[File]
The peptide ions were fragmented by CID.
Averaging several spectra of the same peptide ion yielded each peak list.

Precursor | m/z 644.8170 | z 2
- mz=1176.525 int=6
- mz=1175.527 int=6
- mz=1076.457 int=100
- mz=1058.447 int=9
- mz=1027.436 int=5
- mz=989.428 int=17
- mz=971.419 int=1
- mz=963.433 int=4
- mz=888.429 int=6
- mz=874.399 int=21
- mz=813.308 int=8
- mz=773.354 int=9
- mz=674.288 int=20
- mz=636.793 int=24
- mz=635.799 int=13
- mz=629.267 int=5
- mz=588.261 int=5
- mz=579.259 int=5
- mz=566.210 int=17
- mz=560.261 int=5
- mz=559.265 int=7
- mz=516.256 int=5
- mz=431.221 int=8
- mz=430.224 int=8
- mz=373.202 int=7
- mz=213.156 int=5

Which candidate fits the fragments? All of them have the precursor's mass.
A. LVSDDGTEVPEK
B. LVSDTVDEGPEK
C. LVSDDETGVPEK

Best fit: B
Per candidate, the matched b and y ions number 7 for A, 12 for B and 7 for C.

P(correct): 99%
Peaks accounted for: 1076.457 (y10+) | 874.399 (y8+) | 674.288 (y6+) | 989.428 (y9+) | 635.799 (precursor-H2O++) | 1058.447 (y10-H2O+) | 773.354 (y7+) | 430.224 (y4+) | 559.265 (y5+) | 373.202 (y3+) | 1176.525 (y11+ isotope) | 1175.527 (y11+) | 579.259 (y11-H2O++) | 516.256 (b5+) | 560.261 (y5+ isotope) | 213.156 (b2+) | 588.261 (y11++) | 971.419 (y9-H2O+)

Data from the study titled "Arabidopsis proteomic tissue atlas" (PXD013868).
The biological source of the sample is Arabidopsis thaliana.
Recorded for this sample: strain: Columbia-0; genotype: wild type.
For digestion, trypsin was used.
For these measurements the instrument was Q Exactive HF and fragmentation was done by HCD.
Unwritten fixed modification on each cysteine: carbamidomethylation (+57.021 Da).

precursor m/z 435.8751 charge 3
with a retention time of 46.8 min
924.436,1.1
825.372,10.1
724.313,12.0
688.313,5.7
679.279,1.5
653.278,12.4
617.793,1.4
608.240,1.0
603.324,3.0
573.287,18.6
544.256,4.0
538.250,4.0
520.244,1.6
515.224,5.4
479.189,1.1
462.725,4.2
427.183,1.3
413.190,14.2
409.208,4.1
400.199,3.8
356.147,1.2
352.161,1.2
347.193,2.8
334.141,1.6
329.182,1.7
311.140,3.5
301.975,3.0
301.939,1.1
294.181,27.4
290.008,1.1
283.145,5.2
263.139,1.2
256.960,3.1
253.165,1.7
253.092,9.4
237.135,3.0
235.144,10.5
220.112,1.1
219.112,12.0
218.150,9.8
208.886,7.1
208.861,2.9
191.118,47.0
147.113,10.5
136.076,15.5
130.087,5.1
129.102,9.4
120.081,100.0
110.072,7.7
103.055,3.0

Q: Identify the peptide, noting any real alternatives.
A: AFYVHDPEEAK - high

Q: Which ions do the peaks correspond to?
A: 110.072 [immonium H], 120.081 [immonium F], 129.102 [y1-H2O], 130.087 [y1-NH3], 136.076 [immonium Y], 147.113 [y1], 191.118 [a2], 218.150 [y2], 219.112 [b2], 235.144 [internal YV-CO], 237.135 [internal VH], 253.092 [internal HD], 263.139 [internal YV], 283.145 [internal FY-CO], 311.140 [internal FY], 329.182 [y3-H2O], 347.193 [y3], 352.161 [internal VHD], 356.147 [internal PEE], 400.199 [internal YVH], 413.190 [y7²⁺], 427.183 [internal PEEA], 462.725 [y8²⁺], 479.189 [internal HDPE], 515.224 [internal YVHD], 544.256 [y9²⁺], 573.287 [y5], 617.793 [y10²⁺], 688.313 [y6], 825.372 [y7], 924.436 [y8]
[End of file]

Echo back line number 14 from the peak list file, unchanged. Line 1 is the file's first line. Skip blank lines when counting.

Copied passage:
- mz=813.308 int=8